This has been my experience also. My sister-in-law, who has chronic-progressive MS and is almost completely paralyzed from the neck down, was denied SSDI the first time she applied. You can't give up.
I think that the usual number of times is three.

hh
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  #36  
Old 01-01-2010, 01:35 AM
Nava Nava is offline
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Originally Posted by Dinsdale View Post
Ya know, there is a lot less intentional "fraud"-type abuse than you might think. Instead, there is a lot more folk who don't know what is required to qualify. And the requirements are pretty strict. It is intended for people who are REALLY fucked up, not just unable to do their regular job, or any job they want to do.
I think a lot of the problem has to do with what I call, as a shorthand, "druidism (1)." Other proposals include "anti-transparency", "feeding the lawyers" and "the ignorance of others is power."

There have been times when finding out information about different kinds of Visas to the US, who was eligible, what documents were needed and how to submit them was a matter of spending 5-10 minutes in the webpage of the State Department. There have been other times when it wasn't even possible to find a list of the different kinds of Visas.

Those are just two extremes; in between you have all kinds of degrees. There seems to be people in this world who think that, by making the information difficult to find and/or decipher, they're giving themselves more power. What they don't seem to realize or care about is that they're also making things more difficult for everybody, multiplying the amount of work, and growing ill-will exponentially.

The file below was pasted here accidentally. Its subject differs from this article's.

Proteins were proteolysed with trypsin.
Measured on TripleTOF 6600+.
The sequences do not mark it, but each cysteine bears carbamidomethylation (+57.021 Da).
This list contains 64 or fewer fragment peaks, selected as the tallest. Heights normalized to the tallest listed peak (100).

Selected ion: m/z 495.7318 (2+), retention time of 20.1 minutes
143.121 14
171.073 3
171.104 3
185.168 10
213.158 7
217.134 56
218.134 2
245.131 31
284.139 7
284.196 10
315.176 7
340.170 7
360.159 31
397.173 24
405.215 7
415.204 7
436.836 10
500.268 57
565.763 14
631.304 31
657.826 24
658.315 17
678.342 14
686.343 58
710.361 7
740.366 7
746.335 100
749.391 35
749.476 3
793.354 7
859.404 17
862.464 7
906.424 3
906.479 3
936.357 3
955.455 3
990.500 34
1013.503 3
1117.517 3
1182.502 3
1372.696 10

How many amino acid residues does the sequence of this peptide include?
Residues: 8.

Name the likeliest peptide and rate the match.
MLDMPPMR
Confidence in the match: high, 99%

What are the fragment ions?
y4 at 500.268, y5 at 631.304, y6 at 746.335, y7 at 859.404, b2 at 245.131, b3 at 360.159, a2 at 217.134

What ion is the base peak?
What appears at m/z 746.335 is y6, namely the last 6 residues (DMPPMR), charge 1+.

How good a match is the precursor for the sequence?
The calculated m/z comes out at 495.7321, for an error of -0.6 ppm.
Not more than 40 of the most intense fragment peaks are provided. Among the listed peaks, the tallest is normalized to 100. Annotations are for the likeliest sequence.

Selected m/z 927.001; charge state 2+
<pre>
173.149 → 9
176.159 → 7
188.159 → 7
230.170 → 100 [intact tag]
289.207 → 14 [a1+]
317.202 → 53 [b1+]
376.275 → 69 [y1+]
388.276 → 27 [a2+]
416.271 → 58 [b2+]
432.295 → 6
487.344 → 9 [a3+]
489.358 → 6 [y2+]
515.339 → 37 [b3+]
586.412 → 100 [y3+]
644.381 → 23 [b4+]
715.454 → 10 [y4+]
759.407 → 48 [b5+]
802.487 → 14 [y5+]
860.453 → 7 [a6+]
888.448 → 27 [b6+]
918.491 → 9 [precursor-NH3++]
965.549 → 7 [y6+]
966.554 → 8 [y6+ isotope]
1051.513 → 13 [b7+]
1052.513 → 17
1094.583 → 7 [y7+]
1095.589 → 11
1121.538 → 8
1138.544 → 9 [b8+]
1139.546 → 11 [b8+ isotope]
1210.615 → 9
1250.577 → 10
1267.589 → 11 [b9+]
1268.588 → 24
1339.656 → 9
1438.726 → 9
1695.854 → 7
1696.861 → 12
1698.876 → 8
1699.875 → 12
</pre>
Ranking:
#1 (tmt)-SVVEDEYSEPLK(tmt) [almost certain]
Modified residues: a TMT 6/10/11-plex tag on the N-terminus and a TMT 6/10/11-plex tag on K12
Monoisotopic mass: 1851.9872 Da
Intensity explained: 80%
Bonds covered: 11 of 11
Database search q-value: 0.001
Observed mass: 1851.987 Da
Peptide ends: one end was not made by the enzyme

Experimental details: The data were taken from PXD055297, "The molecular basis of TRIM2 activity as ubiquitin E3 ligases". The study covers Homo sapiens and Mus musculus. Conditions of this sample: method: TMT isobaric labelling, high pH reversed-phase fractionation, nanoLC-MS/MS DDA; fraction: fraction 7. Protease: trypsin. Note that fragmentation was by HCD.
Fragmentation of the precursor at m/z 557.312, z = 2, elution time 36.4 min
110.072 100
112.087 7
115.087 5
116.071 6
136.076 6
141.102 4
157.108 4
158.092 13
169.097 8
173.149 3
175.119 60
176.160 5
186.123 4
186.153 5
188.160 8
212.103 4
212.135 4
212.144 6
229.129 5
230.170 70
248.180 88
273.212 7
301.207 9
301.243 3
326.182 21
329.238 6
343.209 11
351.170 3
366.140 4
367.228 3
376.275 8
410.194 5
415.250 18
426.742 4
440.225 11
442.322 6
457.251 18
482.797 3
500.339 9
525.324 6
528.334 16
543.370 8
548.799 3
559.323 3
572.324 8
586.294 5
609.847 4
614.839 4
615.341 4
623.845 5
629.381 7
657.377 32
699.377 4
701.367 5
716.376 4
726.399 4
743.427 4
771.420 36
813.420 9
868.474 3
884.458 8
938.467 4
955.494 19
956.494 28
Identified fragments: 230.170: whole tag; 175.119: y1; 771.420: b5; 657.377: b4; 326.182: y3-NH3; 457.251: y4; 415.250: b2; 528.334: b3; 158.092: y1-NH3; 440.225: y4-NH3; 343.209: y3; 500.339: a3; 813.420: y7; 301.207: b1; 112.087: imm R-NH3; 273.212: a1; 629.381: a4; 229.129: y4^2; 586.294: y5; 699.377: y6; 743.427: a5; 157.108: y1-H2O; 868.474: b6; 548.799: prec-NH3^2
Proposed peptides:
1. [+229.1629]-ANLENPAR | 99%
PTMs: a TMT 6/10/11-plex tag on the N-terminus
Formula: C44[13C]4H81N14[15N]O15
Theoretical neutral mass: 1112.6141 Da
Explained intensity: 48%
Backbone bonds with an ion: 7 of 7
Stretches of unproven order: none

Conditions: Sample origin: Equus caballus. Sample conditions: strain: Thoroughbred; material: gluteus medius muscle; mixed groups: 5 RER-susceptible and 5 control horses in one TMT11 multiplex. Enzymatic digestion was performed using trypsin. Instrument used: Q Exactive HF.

I'm sure that the immense majority of SS workers would be happy to grant disability ASAP to anybody who needs it. But it isn't them who decide how to write the webpages, pamphlets and other information materials. As becks2cents quoted, when the standard materials are obscure your best bet is finding a personal contact, someone who's willing to sit down with you and make sure that you're not missing one piece of paper whose lack will render the whole process invalid. This can be done either directly or by using a local lawyer who specializes in dealing with, in this case, SS: part of their specialization consists on already having those contacts.



1: one of the most-repeated lines of the French comic book Asterix is that certain specialized knowledge must pass only from the mouth of a druid to the ear of another druid. This is because the knowledge in question (the making of magic potions) is for tasks that are actually quite easy to perform; if anybody could get the recipes there would be no need for druids and no control over who did and did not get the potions. "Knowledge is power."

Last edited by Nava; 01-01-2010 at 01:39 AM..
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  #37  
Old 01-01-2010, 02:43 AM
Quasimodem Quasimodem is offline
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Oh, My OG!

Haven't y'all been busy while I was gone???